Nearly two years after the launch of New Zealand's Film Archive, founding director Jonathan Dennis discusses preserving films and film memorabilia for the public to enjoy. He shows reporter Gordon McLauchlan old nitrate film decaying in a former ammunition bunker, then describes finding a print of 1920s movie The Devil's Pit (aka Under the Southern Cross). One of the film's stars, Witarina Harris (née Mitchell) watches part of the film with Dennis, and recalls her time on set. The pair would work closely together promoting the Film Archive (now Ngā Taonga Sound & Vision).
In this excerpt from TVNZ Heartland’s look back at Kiwi TV history, presenter Andrew Shaw sits down with veteran broadcaster Paul Holmes to discuss his career. The 2010 korero begins with Holmes' comment that he initially saw broadcasting as a platform to pursue his acting aspirations. Holmes then ranges across tales of radio DJing and ratings wars; the challenges of his high profile transition to TV current affairs, and 15 years hosting his primetime show; and jumping ship to Prime, then returning to TVNZ to work on Q+A and Dancing with the Stars.
This Heartland channel series marked 50 years of television in New Zealand. Each episode chronicled a decade of screen highlights, alongside an interview with a personality who worked in that era. In this excerpt from the 1990s episode, host Andrew Shaw chats to Peter Elliott about his TV career, from painting the floor for Grunt Machine to becoming a high profile actor (Gloss, Shortland Street), and presenter (Captain’s Log). Elliott reflects on the Shortland Street (and Civil Defence advert) curse, and the screen industry’s growing confidence in telling local stories.
To mark 50 years of television in Aotearoa, TVNZ's Heartland channel picked gems from the archive, and surveyed local TV history decade by decade. Each episode in the series featured an interview with a Kiwi TV personality. In this interview from the 1980s slot, comedian David McPhail chats to Andrew Shaw. McPhail describes his involvement in what Shaw calls the "golden age of comedy" (A Week of It, McPhail and Gadsby). He touches on current affairs, screen chemistry, his famous impersonations of Prime Minister Rob Muldoon, and the catchphrase "Jeez Wayne".
In 2010 TVNZ’s Heartland channel celebrated the 50th anniversary of television in New Zealand by producing a decade by decade survey. This interview, taken from the 1960s instalment, sees the late Ray Columbus interviewed by Andrew Shaw. The pioneer of pop music in New Zealand reflects on the role that TV played in his career, from Club Columbus to C’Mon, to co-creating That’s Country. He muses on being a pop star in front of the camera, and working behind the scenes in television. Shaw asks him to rate the best song he’s recorded and his best TV performance.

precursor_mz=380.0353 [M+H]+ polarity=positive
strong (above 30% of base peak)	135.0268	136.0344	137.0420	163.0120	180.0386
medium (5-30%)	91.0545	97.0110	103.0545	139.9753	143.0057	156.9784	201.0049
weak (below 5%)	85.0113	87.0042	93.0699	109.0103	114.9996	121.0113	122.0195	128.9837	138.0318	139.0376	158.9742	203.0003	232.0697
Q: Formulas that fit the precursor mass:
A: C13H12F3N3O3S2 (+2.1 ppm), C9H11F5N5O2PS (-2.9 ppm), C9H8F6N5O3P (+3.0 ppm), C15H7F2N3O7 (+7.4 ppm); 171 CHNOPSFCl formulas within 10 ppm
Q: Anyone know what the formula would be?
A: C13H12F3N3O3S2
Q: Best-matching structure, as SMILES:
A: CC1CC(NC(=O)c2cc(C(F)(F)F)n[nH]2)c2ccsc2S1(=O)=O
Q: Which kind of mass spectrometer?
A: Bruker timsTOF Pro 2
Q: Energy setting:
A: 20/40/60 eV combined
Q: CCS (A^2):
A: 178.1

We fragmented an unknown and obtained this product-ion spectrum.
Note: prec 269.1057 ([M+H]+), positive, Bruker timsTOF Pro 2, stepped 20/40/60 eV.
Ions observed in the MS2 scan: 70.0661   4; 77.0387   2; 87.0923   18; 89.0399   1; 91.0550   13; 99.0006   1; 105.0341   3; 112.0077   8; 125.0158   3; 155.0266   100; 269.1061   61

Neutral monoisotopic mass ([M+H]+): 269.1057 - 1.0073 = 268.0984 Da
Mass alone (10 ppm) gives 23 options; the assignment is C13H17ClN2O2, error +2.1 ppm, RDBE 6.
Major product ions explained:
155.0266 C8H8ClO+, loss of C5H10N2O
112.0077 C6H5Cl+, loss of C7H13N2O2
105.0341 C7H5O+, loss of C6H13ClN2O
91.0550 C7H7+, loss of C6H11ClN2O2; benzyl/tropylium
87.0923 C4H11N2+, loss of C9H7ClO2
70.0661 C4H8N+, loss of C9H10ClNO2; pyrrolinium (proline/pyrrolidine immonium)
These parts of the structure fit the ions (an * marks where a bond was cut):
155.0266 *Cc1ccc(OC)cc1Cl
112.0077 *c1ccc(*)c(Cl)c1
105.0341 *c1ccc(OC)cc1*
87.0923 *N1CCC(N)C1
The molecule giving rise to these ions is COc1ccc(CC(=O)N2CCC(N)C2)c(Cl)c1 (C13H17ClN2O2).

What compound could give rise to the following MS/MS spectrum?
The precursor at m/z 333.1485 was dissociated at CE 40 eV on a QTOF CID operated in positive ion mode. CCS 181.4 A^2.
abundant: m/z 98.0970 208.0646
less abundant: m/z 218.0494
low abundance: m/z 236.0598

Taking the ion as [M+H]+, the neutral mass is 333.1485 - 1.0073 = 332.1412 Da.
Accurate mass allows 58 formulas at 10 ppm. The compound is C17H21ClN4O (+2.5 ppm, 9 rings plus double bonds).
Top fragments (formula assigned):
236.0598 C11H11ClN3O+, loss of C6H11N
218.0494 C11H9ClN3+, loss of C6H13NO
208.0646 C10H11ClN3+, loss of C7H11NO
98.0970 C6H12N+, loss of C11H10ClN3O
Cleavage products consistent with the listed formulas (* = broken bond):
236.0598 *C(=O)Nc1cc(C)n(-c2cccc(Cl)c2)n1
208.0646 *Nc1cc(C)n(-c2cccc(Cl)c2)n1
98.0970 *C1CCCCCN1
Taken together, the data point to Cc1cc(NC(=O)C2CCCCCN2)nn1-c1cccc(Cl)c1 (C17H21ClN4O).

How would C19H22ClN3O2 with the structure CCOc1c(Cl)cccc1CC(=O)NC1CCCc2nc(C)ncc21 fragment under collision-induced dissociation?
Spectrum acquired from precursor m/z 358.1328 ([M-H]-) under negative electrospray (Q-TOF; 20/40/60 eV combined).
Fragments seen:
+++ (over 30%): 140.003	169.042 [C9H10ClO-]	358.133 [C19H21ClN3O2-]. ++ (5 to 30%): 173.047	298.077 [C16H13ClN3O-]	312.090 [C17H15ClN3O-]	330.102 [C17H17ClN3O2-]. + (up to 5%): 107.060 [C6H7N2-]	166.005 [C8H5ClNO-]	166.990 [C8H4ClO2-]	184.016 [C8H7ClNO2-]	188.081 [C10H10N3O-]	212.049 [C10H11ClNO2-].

Marking New Zealand television’s 50th birthday, this TVNZ Heartland series looked back at the medium's history, decade by decade. Each episode featured an interview with a prominent TV figure from the era. In this excerpt from the 1970s survey, host Andrew Shaw interviews broadcaster Brian Edwards, who reflects on changes in TV political interviewing from veneration to confrontation, and the impact of Muldoon; his key role in brokering a Post Office dispute, live on screen; and the birth of consumer affairs show Fair Go, and why it has lasted so long.
From the Archives: Five Decades celebrated of 50 years of television in New Zealand. The five-part series launched TVNZ's Heartland channel on Sky TV, on 1 June 2010. The host was children's TV presenter (Hey Hey It's Andy) turned TV executive Andrew Shaw. Each slot showcased a specific decade — from the 1960s to the 2000s — and featured archival TV programmes and clips. Shaw also did a short interview with a person who had a high television profile in that decade. Those interviewed were Ray Columbus, Brian Edwards, David McPhail, Peter Elliott and Paul Holmes.
For a small country from the edge of the world, achievements on the Olympic stage are badges — silver fern-on-black — of national pride: precious moments where we gained notice (even if it was Mum’s anthem playing on the dais). This legacy collection draws on archive footage, some rarely seen, to celebrate the stories behind Kiwis going for gold.
More than 100,000 New Zealanders served overseas in World War l. Over 18,000 died; at least 40,000 more were wounded. Campaigns involving Kiwis, from Gallipoli to the Western Front, were identity-forming, and the war's effects on society were deep. The World War l Collection is an evolving onscreen remembrance. Military expert Chris Pugsley writes about the collection here.
New Zealand's representatives in parliament have had some of their most memorable moments captured on camera. This collection showcases their screen legacy: from stirring addresses (Kirk), feisty debates (Muldoon, Lange, Olympic boycotts), revolutions, nukes, and snap elections, to political punches (Bob Jones), and young leaders (Clark). Listener writer Toby Manhire writes about Kiwi politicians on screen here.